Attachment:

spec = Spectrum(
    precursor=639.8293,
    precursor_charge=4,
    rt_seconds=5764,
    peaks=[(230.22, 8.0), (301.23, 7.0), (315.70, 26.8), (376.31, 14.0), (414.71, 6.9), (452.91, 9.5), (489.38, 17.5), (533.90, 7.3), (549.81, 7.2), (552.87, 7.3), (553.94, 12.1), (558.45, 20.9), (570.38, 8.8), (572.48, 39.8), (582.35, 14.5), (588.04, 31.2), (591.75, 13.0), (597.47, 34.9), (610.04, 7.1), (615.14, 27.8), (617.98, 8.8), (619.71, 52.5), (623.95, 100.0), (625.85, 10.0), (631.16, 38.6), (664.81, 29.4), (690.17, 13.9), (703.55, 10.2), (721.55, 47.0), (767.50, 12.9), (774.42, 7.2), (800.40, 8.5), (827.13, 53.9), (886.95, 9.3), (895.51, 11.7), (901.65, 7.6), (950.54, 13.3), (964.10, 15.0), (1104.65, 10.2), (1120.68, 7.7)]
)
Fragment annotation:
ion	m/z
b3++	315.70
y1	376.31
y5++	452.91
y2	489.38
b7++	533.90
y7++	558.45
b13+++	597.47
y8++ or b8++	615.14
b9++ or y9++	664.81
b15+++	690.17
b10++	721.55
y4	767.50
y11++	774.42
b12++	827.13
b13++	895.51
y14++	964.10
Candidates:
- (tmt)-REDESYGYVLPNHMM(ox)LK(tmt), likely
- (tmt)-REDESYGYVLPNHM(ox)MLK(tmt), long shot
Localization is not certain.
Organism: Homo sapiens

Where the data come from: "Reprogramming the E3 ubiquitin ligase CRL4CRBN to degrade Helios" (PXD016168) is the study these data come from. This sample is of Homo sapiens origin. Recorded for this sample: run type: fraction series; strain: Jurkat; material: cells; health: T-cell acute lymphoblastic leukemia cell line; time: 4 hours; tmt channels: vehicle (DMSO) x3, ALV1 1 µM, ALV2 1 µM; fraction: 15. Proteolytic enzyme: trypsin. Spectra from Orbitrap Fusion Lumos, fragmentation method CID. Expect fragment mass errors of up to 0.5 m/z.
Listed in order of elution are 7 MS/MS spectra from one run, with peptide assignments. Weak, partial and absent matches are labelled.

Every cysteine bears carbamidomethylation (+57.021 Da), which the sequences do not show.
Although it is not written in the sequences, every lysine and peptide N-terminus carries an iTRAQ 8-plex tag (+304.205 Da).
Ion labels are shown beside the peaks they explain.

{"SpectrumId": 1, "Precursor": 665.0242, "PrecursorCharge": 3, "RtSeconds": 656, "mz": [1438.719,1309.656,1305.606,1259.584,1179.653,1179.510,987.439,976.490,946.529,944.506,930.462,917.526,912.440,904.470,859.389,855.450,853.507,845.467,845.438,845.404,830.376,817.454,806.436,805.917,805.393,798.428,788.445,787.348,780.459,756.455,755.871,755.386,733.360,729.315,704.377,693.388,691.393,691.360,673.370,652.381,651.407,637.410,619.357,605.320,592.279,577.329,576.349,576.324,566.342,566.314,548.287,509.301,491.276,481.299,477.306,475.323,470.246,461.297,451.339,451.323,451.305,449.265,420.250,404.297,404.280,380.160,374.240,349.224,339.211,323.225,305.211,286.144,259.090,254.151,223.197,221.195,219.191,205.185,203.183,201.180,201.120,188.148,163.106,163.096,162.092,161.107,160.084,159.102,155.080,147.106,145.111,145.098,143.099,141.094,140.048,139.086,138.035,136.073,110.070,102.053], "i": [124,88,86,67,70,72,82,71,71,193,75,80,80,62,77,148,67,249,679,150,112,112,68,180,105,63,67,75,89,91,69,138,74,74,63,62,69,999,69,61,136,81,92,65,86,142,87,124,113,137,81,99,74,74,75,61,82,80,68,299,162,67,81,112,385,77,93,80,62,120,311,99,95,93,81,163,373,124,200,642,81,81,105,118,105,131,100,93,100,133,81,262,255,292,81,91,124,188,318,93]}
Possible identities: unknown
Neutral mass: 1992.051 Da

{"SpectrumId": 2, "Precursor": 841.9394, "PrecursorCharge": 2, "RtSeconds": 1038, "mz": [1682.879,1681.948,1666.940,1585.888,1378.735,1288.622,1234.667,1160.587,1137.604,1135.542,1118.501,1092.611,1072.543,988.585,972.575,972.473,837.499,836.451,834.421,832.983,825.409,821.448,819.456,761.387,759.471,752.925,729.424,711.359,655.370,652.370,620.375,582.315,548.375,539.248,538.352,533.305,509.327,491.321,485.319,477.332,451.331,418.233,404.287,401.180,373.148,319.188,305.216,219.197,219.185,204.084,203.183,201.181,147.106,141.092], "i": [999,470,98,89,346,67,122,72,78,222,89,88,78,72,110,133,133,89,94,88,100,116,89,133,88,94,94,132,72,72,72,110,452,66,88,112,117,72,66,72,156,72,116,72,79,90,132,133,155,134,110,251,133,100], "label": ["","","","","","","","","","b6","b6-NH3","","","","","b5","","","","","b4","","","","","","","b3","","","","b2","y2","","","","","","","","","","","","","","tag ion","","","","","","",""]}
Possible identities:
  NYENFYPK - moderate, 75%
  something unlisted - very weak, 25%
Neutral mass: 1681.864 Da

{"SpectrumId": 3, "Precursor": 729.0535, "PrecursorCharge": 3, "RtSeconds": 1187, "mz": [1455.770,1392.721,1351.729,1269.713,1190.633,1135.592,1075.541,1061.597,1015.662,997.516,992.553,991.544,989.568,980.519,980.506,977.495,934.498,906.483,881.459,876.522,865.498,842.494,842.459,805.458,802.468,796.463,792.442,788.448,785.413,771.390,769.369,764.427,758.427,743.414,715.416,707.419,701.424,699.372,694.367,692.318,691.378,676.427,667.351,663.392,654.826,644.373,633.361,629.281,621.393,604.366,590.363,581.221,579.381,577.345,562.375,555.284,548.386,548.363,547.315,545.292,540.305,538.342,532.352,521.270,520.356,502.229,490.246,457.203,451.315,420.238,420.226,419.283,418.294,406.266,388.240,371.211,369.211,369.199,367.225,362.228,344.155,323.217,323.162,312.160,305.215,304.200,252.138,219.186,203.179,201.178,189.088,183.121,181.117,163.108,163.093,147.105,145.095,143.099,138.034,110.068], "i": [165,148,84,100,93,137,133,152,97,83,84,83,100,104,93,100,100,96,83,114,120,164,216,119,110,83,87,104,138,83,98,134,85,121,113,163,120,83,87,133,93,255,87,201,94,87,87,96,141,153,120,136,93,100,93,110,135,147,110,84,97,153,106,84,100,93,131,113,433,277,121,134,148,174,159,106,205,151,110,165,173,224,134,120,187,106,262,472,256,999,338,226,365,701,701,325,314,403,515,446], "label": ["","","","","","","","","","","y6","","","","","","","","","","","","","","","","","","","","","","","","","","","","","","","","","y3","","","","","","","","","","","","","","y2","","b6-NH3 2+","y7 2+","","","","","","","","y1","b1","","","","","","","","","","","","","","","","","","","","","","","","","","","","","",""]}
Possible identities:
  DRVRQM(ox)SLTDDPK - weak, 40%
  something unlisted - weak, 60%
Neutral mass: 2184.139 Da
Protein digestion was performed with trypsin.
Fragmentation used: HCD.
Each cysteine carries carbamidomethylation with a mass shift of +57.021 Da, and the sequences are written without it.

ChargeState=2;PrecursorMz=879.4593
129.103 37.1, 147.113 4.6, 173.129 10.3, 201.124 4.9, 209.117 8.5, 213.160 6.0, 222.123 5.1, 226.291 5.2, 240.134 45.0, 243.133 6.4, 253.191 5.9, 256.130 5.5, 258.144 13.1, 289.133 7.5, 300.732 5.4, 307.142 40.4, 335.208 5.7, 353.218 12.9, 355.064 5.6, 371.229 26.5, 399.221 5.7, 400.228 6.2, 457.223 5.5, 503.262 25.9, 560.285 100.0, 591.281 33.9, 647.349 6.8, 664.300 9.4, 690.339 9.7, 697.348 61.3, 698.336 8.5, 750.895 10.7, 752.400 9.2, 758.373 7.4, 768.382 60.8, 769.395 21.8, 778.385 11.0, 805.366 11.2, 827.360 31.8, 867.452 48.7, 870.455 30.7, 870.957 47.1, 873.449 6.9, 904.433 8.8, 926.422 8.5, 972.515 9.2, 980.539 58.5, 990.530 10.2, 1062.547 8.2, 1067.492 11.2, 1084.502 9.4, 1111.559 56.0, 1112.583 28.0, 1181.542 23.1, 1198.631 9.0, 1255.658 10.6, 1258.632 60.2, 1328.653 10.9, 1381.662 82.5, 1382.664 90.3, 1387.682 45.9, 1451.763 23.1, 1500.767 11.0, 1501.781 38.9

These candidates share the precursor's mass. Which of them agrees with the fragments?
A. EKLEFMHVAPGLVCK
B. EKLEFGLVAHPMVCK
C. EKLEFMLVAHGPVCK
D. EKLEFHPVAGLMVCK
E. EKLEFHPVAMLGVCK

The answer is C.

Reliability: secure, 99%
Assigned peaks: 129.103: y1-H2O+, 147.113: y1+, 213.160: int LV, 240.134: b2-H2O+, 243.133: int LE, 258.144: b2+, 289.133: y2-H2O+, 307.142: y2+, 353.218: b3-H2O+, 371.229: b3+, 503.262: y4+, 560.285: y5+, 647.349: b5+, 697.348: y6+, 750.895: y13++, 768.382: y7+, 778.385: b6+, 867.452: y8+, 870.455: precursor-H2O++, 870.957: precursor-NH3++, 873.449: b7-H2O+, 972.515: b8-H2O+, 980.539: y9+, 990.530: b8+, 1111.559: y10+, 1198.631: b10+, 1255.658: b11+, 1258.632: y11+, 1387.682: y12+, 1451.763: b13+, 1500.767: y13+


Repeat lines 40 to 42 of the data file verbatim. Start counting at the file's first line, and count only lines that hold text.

  NYENFYPK - moderate, 75%
  something unlisted - very weak, 25%
Neutral mass: 1681.864 Da